The Prophecy is a 1995 fantasy-thriller film written and directed by Gregory Widen, and featuring a stellar cast: Christopher Walken, Eric Stoltz, Elias Koteas, Virginia Madsen, Adam Goldberg, Amanda Plummer, and Viggo Mortensen. The film begins with a prologue of the First War between Heaven and angels, where fallen angels who refused to accept God’s elevation of mankind above all others were cast out and lost His love; the creation of Hell and Lucifer’s fall from grace, and the angels who have remained loyal to God and are protectors of mankind, and trying to be brothers again. It’s a fascinating film about faith, Catholicism, and questioning God’s presence and love, as both the angels and mankind have felt abandoned by His voice and feel lost and confused without Him.
The film’s story begins with Thomas Dagget (Koteas), who is about to be ordained as a priest, but receives horrifying visions of angels warring with each other, and is traumatized. He loses his faith, and several years later, has become a police detective with the LAPD. Meanwhile, two angels have fallen to Earth. Simon (Stoltz), is an angel on mankind’s side, and warns Dagget of coming events. The other angel, Uziel (Jeff Cadiente), is described as having the “strength of God” and is a lower soldier angel and Lt. to the archangel Gabriel (Walken).Uziel tries to kill Simon, but Simon overpower him and destroys him. His body and death is investigated by Dagget, triggering his memories of the Church and a missing passage from the Book of Revelations about a second war Heaven by the fallen angels, and a prophecy involving the use of a “dark soul” that will be used as a deadly weapon. The dark soul to be used is the soul of a recently-deceased Korean War veteran named Hawthorne, who had a dark and disturbing past from the war. Gabriel wants to use his soul to fulfill the prophecy, but Simon has stolen it, and is determined to keep Gabriel from reaching it, in any way he can.
Stoltz gives a great performance as Simon, portraying as an angel who is good-hearted, but tired of fighting the battle constantly with the fallen angels. He plays him more like an actual person than like an ethereal figure, and combined with his long dark coat and shaggy hair, looks more grunge than angelic. When he is injured and hiding in a school, he meets a little girl who finds him while she’s playing with her friends. When he asks her name and she states, “Mary,” he repeats her name to himself with a sarcastic tone of voice to himself, as in, “Of course, out of all the girls in this town, I meet the one with the same name as her.” It’s a wry and funny moment, and all coming from Stoltz’s knowing delivery.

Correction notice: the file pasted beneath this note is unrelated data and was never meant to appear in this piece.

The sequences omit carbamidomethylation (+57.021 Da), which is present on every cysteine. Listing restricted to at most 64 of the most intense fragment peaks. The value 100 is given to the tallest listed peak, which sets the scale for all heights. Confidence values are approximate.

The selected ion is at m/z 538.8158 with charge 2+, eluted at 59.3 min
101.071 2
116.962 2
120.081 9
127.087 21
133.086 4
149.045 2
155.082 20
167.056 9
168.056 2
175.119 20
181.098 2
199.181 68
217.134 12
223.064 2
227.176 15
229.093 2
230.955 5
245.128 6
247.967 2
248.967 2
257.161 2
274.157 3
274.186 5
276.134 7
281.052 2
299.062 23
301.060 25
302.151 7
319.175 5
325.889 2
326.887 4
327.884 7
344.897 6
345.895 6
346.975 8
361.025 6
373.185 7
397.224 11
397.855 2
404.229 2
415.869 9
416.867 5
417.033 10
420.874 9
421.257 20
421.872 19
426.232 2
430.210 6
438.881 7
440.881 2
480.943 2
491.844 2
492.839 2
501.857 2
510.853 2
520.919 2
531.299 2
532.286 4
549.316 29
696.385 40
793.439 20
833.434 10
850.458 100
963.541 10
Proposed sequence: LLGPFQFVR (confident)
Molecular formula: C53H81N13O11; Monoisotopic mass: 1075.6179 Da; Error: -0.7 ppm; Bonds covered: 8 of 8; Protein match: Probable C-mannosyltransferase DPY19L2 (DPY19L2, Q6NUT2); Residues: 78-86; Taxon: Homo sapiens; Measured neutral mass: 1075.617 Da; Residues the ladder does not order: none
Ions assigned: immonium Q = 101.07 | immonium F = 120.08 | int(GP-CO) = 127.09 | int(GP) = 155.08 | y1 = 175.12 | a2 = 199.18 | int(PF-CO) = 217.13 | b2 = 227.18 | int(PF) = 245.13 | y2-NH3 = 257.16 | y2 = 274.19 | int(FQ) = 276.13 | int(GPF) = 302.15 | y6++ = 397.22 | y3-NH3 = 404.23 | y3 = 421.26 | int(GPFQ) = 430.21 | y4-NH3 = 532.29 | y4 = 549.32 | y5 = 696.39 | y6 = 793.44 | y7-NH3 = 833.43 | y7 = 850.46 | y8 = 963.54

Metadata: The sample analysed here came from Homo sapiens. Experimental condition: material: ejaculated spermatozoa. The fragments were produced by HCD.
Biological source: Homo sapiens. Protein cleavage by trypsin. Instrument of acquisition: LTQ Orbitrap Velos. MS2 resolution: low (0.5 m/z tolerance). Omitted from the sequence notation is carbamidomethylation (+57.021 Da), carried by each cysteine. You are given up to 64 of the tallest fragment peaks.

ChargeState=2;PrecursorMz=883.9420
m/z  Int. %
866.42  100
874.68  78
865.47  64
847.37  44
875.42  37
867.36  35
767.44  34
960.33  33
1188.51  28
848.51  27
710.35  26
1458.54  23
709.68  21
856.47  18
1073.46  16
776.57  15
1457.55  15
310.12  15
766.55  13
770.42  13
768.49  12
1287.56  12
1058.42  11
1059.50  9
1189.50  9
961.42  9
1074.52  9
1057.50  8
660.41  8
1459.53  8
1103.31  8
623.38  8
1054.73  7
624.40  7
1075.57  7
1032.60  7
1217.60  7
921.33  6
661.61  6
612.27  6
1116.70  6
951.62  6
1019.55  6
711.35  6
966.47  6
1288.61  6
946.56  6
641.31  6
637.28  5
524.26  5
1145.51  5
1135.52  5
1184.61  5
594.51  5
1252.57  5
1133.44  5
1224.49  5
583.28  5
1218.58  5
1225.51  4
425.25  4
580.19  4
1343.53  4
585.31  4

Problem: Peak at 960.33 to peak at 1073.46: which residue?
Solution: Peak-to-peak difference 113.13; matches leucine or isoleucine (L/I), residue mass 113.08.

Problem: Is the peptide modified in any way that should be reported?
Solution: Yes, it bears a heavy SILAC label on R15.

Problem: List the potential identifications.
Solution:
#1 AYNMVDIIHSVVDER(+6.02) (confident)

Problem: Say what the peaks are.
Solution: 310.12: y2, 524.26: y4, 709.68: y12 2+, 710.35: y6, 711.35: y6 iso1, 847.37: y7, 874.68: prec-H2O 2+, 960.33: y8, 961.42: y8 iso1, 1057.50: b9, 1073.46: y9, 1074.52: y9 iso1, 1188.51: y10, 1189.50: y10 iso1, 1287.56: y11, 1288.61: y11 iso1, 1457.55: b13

In Gabriel’s exchange with Simon during a battle scene, he speaks of the pain and anguish that he has felt since God has cast him out, and wanting to return to paradise:
Simon: I’m so tired of this war.
Gabriel: Reject the lie, Simon. Join us! Help make it like it was before the monkeys. You remember? We cast out Lucifer’s army, you and I. We threw their rebel thrones from the wall.
Simon: They wanted to be gods.
Gabriel: I don’t want to be a god, Simon. I just wanna make it like it was, before the lie. When he loved us best.
Although Gabriel has a cold demeanor about him, in that moment, he does become a sympathetic character, a person who is devastated about being banished and not hearing God’s voice anymore. Simon says to him, “Oh, Gabriel. When was it that you lost your grace? I’d like to help you, but I’m not sure who’s right or who’s wrong. It doesn’t matter. Sometimes you just have to do what you’re told. That’s who you are.” It is a powerful scene full of loss and regret of losing friends and the love of one’s creator, and Walken and Stoltz play the scene magnificently.
Dagget has been struggling with his Catholic faith and being abandoned by God on the day he needed him most, so his loss of faith and confusion parallels with Gabriel’s need to reach Heaven and win back God’s love. It is prevalent through the film, as he is emotionally exhausted, and searching for answers. Koteas delivers an understated and heartfelt performance in this film, as he often looks drained and worn-out in trying to understand why he has been brought back into confronting his faith and overcoming his past struggles to re-gain his faith. His faith is what makes him human, what makes him have a soul. And at the same time, the angels have faith too, yet they do not have souls like humans. Koteas doesn’t play the role like a macho hero, nor is he jaded about life. He is just understandably confused about why God’s voice wasn’t there for him, and why the angels need him now. There’s a great moment where he is speaking with Katherine (Madsen) about the real purpose of angels outside of their innocent and holy image:
“Did you ever notice how in the Bible, whenever God needed to punish someone, or make an example, or whenever God needed a killing, he sent an angel? Did you ever wonder what a creature like that must be like? A whole existence spent praising your God, but always with one wing dipped in blood. Would you ever want to really see an angel?”
It is a fascinating take on the stories of angels, and seeing angels not as innocent guardians but as warriors sent to do God’s bidding on missions that may involve punishment and murder. Dagget also states that in a verse from St. Paul, there was one line that always stuck with him: “Even now in Heaven there were angels carrying savage weapons.” It is a haunting line that carries resonance with the film.
The film, while not well-remembered today, was a box office success, earning twice its budget in revenue, and mixed reviews from critics. It has a stellar cast, and is an interesting story about angels warring with each other, and the humans that get caught up in the crossfire. I highly recommend it.